Over the weekend, CHS’s Re:Take history series took a look back at some of the lost bus routes of Capitol Hill. We don’t have to look back far in time to find the changes. Late last year, Metro planned out a wave of revisions and reroutes to optimize its service around the opening of light rail service to Capitol Hill Station and UW.

Now, the Seattle Transit Blog has provided the first look at how ridership on the altered bus lines has changed in the first months as ridership on light rail has soared.

STB grouped the impacted Capitol Hill routes into a set of winners…

  • Route 11: up 38% — The #11 is likely absorbing demand on Pine Street east of Broadway for former Route 10 riders unwilling to walk to Link. Continue reading

Metro willing to give you prizes to stop driving alone on Capitol Hill

"Riding the 43 at dusk" (Image: Patricia via Flickr)

“Riding the 43 at dusk” (Image: Patricia via Flickr)

unnamed (4)Metro is bringing a program to encourage people who live, work, and/or go to school on Capitol Hill to get out of cars — and keep track of it — for prizes, giveaways, and a strong sense of public transit righteousness. “By taking part in the program, residents can find more ways to give their car a break and explore healthier transportation options available in their neighborhood by taking the bus, walking, bicycling, carpooling and more,” Metro’s marketing exclaims.

You can sign up for Capitol Hill In Motion here.

For those who already don’t regularly use a car, Metro is also offering rewards for sharing your story — but, just saying, the prizes seem better for ditching a car.

The program is run by Alta Planning Colehour + Cohen for Metro and has been previously introduced in Juanita, South Park – White Center, Squire Park, West Seattle, and North Seattle/Shoreline. (Alta ran the first iterations of the program.) CHS is a community partner in the project to help spread the word.

The full announcement and information on signing up is below.

Continue reading

Bus Stop | What Capitol Hill bus service could look like in 2025 and beyond

The Madison bus rapid transit is slated to open by 2019.

The Madison bus rapid transit line is slated to open in 2019.

With its big U-Link bus restructure in place, King County Metro has quietly begun laying the ground work to adapt to the next phase of expansion of Sound Transit’s light rail system. Within days of Seattle getting its first look at how Seattle’s light rail network will look in 2040 — with service to Ballard and West Seattle, in addition to Everett and Tacoma on the extremities of the system — Metro released a map showing its first attempt to serve our region in conjunction with that system. CHS dug into the Long Range Plan map to find how those changes would affect Capitol Hill.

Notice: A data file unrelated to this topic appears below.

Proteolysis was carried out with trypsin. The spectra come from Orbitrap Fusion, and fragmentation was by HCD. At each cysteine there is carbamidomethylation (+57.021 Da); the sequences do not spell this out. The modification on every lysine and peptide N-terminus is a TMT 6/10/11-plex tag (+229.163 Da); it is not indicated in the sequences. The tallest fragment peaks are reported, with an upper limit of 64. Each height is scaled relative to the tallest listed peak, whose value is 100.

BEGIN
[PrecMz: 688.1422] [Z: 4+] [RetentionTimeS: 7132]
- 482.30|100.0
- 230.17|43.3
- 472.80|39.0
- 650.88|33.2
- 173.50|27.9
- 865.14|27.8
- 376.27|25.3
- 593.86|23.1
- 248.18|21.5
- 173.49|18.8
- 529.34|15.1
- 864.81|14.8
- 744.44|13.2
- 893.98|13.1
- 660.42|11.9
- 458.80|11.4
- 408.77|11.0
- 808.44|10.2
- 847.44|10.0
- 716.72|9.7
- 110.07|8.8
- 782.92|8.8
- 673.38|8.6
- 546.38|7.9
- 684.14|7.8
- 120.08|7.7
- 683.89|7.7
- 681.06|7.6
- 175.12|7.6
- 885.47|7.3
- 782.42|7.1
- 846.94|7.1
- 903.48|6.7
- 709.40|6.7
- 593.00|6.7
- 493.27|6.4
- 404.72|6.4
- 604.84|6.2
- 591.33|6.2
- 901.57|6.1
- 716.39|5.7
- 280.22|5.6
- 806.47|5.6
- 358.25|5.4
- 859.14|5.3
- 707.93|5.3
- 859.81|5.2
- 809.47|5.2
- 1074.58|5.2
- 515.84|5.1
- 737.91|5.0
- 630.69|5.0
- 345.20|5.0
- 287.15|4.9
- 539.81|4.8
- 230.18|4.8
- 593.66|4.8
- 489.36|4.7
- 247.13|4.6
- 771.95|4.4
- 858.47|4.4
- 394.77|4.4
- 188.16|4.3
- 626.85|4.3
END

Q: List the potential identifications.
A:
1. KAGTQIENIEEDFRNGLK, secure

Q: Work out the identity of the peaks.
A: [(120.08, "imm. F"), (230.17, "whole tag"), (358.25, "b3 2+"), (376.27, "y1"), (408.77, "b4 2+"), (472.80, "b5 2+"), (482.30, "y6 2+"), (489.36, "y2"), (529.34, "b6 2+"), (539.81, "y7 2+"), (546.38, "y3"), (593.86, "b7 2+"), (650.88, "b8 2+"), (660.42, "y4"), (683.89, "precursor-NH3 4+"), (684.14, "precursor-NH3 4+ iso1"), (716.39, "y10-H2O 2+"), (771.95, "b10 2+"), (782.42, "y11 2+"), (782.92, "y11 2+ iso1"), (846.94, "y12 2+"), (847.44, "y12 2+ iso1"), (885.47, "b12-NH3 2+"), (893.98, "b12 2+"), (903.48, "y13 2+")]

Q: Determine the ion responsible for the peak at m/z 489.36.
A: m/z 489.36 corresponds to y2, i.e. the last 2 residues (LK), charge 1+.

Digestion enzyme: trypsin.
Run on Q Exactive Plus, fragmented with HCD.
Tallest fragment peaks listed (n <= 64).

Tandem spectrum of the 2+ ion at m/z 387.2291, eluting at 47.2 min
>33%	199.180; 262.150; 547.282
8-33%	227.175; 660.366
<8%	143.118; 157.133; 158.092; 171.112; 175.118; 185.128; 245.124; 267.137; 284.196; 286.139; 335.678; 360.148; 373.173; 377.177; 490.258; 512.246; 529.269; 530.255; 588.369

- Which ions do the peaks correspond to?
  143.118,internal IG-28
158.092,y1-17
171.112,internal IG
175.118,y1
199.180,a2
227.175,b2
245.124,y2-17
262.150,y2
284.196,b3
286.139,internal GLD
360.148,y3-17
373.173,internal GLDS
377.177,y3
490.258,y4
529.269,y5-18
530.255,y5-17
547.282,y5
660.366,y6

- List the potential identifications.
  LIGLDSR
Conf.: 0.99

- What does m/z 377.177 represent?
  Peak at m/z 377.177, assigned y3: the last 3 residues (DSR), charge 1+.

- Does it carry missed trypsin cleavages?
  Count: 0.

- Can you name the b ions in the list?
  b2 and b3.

As we have seen in the past, these plans can change dramatically, even more so with the timelines in decades instead of years. But the map provides an insight into how transit planners at Metro are attempting to serve Capitol Hill riders. Metro is breaking these changes into two conceptual phases: 2025 service and 2040 service.

2025

The biggest change that will be in place by 2025 is Madison BRT. This project will consolidate service on Madison Street in dedicated lanes between downtown and Madison Valley, freeing up some service hours to be used elsewhere to complement.

As a result, Metro is eyeing moving route 2 off Seneca St. on First Hill and onto Pine Street in Capitol Hill.

This change, in turn, will pave the way for Metro to create a new crosstown workhorse between the Rainier Valley, Beacon Hill, and Capitol Hill from the current route 49. This route will serve 12th Ave, which perplexingly does not have any Metro service today despite being the eastern edge of one of Seattle’s largest private universities. This will also be the most frequent transfer between Madison BRT and light rail service at Capitol Hill Station. Continue reading

Project to electrify the 48 bus is underway on 23rd Ave

15500806797_63c05617b6_z

Red sections indicate where overhead wires will go up. (Image: SDOT)

Red sections indicate where overhead wires will be installed. (Image: SDOT)

Amid the massive overhaul of the 23rd Ave corridor and the uproar it’s caused with local merchants, another project on the street has quietly got underway: building the infrastructure necessary to transition the route 48 diesel hybrid busses into a fleet of all-electric trolleys.

Connecting the U-District to Mt. Baker through the Central District and Capitol Hill, the 48 is the workhorse of 23rd Ave transit, shuttling riders the entire length of the corridor. Much of 23rd Ave has overhead wires to accommodate the 4 and 43, but the 48 has to run diesel hybrid busses due to gaps in the line.

There are currently 1.7 miles of missing overhead wires needed to run electric trolleys on the 48, with gaps from John to Cherry, and Dearborn to Plum.

The Seattle Department of Transportation, which is handling funding and construction for the King County Metro line, estimates the project will cost $14.6 – $17.5 million, with $9.4 million already secured through federal grants. Construction will include installing trolley poles, overhead wires, and traction power sub stations. The second phase of the project is expected to get underway next year, setting up the 48 to go electric in 2018.

“The Electric trolley bus is the really tried and true transit wet have here in Seattle,” said SDOT’s transit deputy director Bill Bryant at a recent city-county joint transportation meeting. “It is particularly well suited for our hilly environment and lots of starts and stops.”

There are clear environmental benefits, too. With its 4 miles per gallon busses, the 48 route uses roughy 185,000 gallons of diesel fuel a year. Electric trolley bus technology was found to be $3.7 million cheaper annually than diesel hybrids, according to an SDOT study. Electric trolleys will also significantly reduce noise along the busy corridor.

In 2023, the 48 will also be the only transit line to directly connect non-downtown stations on all three Link lines: Central Link (Mount Baker Station), East Link (Judkins Park Station), and North Link (Brooklyn and UW stations). Continue reading